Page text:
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NEWS UPDATES Asean Affairs     June 28, 2017  

Moody's affirms PHL investment grade rating with stable outlook

Debt watcher Moody's Investors Service on Tuesday affirmed the Philippine investment grade credit rating with a stable outlook on the back of expectations that point to a strong economic performance.

In its latest report, Moody's said it affirmed the country's "Baa2" long-term issuer and senior unsecured debt ratings.

Obligations rated "Baa2" are subject to moderate credit risk and are considered medium grade and may possess certain speculative characteristics.

"Moody's expects that the Philippines' economic performance will remain strong while debt consolidation will continue and foster further convergence of key fiscal metrics versus corresponding peer medians," the debt watcher noted.

The Baa2 rating also reflects high economic strength that balances the country's large scale and rapid growth against low per capita income relative to peers.

"Our assessment of its institutional strength incorporates a long track record of sustaining macroeconomic and financial stability, despite weaker Worldwide Governance Indicators as compared to other investment grade countries," Moody's noted.

"The government's fiscal strength reflects low government debt compared to most Baa2-rated peers, as well as low debt affordability and a somewhat elevated vulnerability to exchange rate depreciation – although each of these indicators have shown significant improvement over the past decade," it added.

Moody's took note that the health of the Philippine banking system and the external payments position dampen the country's susceptibility to event risks.

However, the debt watcher said that domestic political developments could potentially undermine institutional strength and economic performance.

"Recent events such as the conflict in Marawi and the subsequent imposition of martial law in Mindanao are examples of escalating domestic political risks that could, should they multiply and escalate, undermine institutional strength and, ultimately, economic growth," it said.

Moody's said it expects the country's growth to be sustained at above 6 percent per year over the next two years, driven largely by the private sector.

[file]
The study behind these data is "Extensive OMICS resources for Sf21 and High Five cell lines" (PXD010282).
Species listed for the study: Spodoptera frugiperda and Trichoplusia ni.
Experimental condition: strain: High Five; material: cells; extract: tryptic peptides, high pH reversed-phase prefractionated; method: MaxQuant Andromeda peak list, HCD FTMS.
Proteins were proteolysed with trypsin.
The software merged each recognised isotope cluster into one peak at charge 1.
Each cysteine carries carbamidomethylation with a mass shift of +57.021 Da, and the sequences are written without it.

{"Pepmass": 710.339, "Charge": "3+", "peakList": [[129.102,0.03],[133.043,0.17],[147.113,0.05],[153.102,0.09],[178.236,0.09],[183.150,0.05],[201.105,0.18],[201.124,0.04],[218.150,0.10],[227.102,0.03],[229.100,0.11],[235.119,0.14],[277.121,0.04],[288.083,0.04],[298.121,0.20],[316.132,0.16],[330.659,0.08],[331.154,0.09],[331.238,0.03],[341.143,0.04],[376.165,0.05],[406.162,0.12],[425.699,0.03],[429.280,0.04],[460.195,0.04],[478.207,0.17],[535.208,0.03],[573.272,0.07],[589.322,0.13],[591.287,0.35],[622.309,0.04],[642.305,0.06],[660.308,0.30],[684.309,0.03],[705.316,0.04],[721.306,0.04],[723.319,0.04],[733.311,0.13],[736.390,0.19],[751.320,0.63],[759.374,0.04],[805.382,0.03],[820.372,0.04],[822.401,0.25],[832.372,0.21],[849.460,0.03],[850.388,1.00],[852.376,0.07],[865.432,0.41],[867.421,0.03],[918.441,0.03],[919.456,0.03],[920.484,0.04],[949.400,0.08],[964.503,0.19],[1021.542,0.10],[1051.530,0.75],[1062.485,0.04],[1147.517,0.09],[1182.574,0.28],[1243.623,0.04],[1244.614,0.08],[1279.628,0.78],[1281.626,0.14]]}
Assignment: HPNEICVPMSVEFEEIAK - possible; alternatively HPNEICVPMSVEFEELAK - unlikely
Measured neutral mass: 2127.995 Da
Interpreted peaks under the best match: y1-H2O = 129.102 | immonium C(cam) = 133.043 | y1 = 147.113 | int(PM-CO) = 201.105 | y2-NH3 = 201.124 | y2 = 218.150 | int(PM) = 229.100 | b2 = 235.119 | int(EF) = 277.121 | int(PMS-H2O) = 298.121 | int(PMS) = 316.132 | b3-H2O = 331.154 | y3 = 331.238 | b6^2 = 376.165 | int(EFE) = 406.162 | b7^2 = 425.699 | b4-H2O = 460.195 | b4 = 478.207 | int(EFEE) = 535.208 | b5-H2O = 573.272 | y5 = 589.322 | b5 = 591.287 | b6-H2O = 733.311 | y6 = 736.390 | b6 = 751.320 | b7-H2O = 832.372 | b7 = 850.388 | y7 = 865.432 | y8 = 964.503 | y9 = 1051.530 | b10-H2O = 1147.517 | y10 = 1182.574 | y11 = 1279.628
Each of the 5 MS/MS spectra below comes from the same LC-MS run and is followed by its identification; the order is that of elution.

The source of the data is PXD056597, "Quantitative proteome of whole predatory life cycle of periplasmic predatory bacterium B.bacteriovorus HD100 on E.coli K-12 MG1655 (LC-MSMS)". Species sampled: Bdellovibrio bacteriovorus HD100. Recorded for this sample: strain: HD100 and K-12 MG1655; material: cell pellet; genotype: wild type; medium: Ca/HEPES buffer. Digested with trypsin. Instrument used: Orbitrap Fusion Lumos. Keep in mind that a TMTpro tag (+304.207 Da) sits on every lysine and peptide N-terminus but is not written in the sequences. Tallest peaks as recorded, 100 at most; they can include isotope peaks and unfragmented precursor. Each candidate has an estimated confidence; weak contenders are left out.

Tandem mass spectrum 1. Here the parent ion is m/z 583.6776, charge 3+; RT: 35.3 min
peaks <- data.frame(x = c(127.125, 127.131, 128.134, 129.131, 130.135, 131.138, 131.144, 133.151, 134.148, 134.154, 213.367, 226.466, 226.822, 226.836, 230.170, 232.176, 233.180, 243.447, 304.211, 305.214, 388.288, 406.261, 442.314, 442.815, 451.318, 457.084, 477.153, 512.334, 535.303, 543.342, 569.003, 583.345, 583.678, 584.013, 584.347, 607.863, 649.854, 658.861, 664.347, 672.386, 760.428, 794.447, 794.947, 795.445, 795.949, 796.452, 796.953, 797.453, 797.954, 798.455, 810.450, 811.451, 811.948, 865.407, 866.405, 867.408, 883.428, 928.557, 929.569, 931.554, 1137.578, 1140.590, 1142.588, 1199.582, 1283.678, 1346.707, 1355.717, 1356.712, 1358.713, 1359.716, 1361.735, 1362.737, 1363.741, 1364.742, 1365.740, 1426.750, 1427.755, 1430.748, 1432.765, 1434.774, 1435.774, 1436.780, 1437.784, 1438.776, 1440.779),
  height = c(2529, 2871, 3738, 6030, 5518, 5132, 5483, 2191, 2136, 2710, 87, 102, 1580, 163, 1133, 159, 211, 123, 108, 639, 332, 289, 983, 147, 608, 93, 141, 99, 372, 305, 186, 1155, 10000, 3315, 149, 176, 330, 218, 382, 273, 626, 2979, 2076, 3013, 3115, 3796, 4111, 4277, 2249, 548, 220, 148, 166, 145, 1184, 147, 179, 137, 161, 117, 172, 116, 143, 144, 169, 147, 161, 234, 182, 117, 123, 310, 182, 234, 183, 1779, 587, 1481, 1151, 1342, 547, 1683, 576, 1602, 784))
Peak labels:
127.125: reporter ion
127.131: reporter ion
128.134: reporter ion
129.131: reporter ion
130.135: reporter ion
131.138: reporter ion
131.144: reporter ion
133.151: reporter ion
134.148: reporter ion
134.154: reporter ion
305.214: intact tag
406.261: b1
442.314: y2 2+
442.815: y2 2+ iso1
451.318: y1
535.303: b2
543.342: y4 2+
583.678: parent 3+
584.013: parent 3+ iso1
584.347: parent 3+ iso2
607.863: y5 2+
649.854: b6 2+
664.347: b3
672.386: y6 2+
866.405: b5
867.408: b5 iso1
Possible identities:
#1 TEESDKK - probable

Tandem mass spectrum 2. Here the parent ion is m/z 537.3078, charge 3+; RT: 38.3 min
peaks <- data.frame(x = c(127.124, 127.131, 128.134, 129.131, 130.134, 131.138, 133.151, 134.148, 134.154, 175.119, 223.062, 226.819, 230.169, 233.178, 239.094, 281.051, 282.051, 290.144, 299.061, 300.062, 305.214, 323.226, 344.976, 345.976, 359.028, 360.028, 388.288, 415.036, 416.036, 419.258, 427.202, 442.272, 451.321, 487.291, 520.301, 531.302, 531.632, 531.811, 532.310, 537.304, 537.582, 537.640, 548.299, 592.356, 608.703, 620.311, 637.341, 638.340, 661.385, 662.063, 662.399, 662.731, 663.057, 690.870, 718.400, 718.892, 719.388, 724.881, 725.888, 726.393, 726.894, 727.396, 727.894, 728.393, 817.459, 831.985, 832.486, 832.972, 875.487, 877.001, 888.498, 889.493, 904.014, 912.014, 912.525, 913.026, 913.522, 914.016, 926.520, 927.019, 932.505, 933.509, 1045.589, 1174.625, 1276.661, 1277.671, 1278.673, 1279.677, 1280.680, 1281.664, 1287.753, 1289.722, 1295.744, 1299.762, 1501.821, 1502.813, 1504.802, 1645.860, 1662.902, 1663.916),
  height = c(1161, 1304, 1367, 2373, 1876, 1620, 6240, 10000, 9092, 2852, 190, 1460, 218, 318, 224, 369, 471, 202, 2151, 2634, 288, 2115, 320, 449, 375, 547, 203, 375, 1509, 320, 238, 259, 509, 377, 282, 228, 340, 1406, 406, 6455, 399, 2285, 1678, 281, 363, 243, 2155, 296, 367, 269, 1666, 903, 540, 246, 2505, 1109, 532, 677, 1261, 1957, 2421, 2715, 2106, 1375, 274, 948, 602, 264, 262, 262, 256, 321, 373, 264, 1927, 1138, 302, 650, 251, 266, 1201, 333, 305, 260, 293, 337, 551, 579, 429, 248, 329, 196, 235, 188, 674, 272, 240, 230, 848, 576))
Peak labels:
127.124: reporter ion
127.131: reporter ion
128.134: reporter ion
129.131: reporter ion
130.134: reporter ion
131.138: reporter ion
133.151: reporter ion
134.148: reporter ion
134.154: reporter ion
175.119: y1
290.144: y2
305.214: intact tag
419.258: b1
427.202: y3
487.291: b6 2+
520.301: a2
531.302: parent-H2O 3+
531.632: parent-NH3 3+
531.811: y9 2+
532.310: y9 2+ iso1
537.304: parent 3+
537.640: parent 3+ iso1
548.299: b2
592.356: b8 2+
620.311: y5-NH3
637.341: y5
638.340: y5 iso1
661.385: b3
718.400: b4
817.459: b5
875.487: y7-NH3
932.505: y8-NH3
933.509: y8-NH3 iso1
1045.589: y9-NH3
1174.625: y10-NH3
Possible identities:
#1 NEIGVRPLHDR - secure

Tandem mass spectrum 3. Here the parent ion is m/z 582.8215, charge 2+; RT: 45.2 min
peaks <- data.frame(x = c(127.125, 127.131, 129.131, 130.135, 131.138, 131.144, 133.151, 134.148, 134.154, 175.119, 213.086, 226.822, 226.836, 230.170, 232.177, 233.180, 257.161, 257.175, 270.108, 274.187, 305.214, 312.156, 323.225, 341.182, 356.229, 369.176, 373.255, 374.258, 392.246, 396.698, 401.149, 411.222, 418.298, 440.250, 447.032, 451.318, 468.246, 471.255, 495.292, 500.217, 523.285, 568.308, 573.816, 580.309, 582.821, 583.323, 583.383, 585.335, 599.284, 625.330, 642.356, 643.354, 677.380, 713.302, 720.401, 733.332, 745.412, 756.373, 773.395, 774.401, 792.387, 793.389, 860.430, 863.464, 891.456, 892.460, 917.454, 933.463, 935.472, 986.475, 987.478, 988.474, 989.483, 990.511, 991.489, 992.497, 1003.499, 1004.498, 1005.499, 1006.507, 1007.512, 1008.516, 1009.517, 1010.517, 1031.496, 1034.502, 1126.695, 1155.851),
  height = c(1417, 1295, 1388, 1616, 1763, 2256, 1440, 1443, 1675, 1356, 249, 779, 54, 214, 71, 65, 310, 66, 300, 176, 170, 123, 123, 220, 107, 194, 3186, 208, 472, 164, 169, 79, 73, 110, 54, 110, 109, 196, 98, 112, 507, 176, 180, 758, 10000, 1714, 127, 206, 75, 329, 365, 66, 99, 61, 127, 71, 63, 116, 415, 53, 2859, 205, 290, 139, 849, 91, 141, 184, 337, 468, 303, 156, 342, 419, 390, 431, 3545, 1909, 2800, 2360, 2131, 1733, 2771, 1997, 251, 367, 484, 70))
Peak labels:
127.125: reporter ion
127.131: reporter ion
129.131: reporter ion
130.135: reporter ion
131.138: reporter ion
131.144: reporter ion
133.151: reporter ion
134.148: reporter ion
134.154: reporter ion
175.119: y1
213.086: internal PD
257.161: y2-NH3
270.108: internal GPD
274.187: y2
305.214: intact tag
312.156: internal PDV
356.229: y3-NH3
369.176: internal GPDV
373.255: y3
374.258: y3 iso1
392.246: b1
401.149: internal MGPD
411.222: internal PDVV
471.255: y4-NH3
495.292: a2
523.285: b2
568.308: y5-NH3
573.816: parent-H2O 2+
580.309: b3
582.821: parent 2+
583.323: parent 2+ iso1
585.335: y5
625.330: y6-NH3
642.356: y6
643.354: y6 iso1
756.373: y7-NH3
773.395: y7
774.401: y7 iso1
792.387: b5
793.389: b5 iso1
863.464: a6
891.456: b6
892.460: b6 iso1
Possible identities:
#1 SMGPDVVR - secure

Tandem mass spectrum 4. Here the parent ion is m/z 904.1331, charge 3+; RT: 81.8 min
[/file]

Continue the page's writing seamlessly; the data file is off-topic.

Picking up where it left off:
"In particular, we forecast that household consumption will continue to be supported by the stability of remittances from overseas Filipino workers," the debt watcher said.

"Moreover, FDI inflows – which saw a record high in 2016 of $7.9 billion (2.6 percent of GDP, up 40.7 percent vs. 2015), but remain lower than in other countries in the region – will provide ongoing diversification of the economy. Furthermore, the improvement in the external environment is positive for goods exports and business process outsourcing (BPO) receipts, which comprise the bulk of services exports," it added.

In the long-term, Moody's said the Philippines stands to benefit from a demographic dividend of a young and growing population, which imparts stability to private consumption growth and reduces the burden of aging-related costs on government finances.

"In the absence of more sustained improvements in budget execution, we do not expect fiscal deficits to widen to the government's deficit target of 3 percent of GDP over the next two years," the debt-watcher said.

"We project the Philippines' indebtedness to remain low over the medium-term compared to similarly-rated sovereigns, with general government debt falling to around 37 percent of GDP by 2017," it added.

Moody's said that upward pressure on the sovereign rating would arise should the predictability and stability of the political climate improve, or should the government succeed in defusing signs of prospective overheating in the economy and financial system.

"Conversely, the emergence of macroeconomic instability, leading to a deterioration in fiscal and government debt metrics and an erosion of the country's external payments position, would exert downward pressure on the rating," it noted.

"A rapid escalation of domestic political conflict that undermined institutional strength and the government's reform agenda would also be credit negative," it added.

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This year in Thailand-what next?

AseanAffairs   04 January 2011
By David Swartzentruber      

It is commonplace in journalism to write two types of articles at the transition point between the year that has passed and the New Year. As this writer qualifies as an “old hand” in observing Thailand with a track record dating back 14 years, it is time take a shot at what may unfold in Thailand in 2011.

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